You'll find the image in the new issue of EW, annotated with some analysis by yours truly. Here, we offer it to you free from my theoretical blemishes. Last week, I analyzed the begeezus out of the first of the three images, and I'm tempted to do the same here. At the same time, I noticed that so many of you were activated by the images and enjoyed the thrill of discovery. So I'm going to try and limit my own deciphering and leave some of the Dan Brown-ing to you. What's up with Claire switching sides of the table? What's up with Sun moving closer to Jin? Why is Miles the only character who changes position in each image? Why does Ben whiplash from Locke to Lapidus? These questions are for you. Share your theories in the Comments section below, or send them to me at email@example.com. We'll do a round up of your ideas in an upcoming column.
THROUGH THE LOOKING GLASS
Consider the three images as a series or aforementioned triptych. The first picture that was released by ABC (via Us Weekly) had all the characters looking toward John Locke. The second image changed a few details, but the most notable was that all the characters were looking toward camera. Now, let's be come-to-Jesus honest. For all our overheated analysis, those two images, taken together and alone, were probably more fun and functional than anything else. Consider the first a nifty novelty, one that reflected the show's Biblical imagery and themes, and winkingly poked at our hyper-scrutiny/conspiracy thinking about the show. Consider the second merely a traditional, official cast photo for the season.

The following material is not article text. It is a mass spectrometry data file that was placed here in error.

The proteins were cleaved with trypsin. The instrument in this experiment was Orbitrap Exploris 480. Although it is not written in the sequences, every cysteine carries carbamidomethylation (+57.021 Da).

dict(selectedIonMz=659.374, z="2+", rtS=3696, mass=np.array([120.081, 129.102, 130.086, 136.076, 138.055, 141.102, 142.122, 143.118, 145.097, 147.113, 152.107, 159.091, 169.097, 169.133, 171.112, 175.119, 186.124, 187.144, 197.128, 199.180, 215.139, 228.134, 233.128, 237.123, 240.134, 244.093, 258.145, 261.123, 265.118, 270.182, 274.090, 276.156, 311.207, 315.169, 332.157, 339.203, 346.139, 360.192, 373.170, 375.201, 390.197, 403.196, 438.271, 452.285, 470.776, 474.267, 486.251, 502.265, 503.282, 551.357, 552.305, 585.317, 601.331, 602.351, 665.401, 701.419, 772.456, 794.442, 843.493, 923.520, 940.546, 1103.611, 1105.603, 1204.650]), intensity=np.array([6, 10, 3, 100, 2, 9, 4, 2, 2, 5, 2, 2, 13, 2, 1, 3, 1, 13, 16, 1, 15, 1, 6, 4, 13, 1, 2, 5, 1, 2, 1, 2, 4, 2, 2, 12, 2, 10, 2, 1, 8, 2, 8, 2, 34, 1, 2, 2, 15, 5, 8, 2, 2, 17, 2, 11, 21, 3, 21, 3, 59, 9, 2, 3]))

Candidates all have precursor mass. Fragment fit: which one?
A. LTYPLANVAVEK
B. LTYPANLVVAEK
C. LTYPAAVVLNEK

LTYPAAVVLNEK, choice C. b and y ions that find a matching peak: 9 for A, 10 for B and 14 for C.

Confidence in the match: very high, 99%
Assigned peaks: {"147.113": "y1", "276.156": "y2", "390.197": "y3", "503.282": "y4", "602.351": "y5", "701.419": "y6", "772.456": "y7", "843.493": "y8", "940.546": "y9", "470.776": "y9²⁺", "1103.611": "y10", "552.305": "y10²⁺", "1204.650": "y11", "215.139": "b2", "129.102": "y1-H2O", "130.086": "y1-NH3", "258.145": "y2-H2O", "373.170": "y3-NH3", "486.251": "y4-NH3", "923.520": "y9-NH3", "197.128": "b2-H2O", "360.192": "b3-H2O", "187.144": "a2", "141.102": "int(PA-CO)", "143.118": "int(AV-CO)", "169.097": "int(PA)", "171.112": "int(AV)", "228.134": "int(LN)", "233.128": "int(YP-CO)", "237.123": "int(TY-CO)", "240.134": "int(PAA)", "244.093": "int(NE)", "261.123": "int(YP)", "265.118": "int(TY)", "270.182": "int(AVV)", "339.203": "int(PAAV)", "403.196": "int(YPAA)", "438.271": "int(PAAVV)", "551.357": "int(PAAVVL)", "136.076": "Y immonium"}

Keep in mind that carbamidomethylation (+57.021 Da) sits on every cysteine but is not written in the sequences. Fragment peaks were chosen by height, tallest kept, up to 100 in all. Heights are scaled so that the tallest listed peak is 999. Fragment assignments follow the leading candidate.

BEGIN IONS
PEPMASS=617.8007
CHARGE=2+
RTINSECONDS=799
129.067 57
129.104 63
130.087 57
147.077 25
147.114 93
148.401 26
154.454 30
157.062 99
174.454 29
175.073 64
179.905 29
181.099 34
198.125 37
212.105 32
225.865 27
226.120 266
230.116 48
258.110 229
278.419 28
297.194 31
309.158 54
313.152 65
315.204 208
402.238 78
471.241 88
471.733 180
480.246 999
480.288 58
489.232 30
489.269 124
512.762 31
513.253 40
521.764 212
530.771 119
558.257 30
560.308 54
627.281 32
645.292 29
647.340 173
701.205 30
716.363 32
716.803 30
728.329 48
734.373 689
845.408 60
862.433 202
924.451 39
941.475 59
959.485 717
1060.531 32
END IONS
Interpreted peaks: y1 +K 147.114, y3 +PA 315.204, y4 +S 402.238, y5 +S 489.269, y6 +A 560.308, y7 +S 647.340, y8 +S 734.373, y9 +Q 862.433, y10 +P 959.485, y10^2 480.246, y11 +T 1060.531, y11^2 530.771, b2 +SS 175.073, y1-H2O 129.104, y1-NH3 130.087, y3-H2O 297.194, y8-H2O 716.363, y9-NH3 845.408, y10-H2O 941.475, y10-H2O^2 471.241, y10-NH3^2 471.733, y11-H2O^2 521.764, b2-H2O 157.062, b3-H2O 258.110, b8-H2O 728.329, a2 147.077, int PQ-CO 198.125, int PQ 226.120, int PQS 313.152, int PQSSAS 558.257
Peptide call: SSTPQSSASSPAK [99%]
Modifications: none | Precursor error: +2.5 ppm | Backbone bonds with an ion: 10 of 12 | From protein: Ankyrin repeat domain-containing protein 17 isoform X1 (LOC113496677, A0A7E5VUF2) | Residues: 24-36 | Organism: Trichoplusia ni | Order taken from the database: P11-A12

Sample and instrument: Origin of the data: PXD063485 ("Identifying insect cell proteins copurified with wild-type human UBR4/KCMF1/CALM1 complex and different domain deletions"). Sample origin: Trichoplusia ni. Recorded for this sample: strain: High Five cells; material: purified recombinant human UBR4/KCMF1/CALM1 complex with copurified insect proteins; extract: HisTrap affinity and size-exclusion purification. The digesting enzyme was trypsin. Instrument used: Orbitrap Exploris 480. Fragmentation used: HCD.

Yet by throwing this third image into the mix, new meanings can be drawn from their order and juxtaposition. The second image call it ''Lost Supper 2'' in particular demands an alternative reading. It now serves as a pivot between Lost Supper 1 and Lost Supper 3. And the camera-facing gaze can no longer be dismissed as cast-photo convention. I argue that it's a choice designed to break the wall between the characters and the reader. They are literally looking through the looking glass of the camera at us. The flow of images reminds us or at least just me of what Jack and Co. were trying to do by blowing up Jughead in the season 5 finale: create a reality-breaking paradox in order to escape from one frame of existence into another.
Complimentary Digression No. 1: Speaking of breaking the fourth wall: Have you seen these Lost promos for Sky 1 in England? Hit the link and watch the first video.
FUN FACT! The Last Supper Jesus' final meal with his disciples before his crucifixion is commemorated by Christians through the sacrament of Communion, the eating of bread and drinking of wine in remembrance of Christ's sacrificial death and resurrection. Some Christians believe that when you eat the bread and drink the wine, the stuff actually converts into the body and blood of Jesus during digestion, although their appearances remain the same. (Which explains the weird carpentry aftertaste.) This miraculous conversion is known by a fancy term: Transubstantiation, ''the conversion of one substance into another.'' Example sentence: ''If Jack's ''Jughead'' plans works, he and the castaways will be transubstantiated into a new reality.''
Complimentary Digression No. 2: Speaking of things that change in nature without changing in form, did you watch the second Lost promo from Sky 1?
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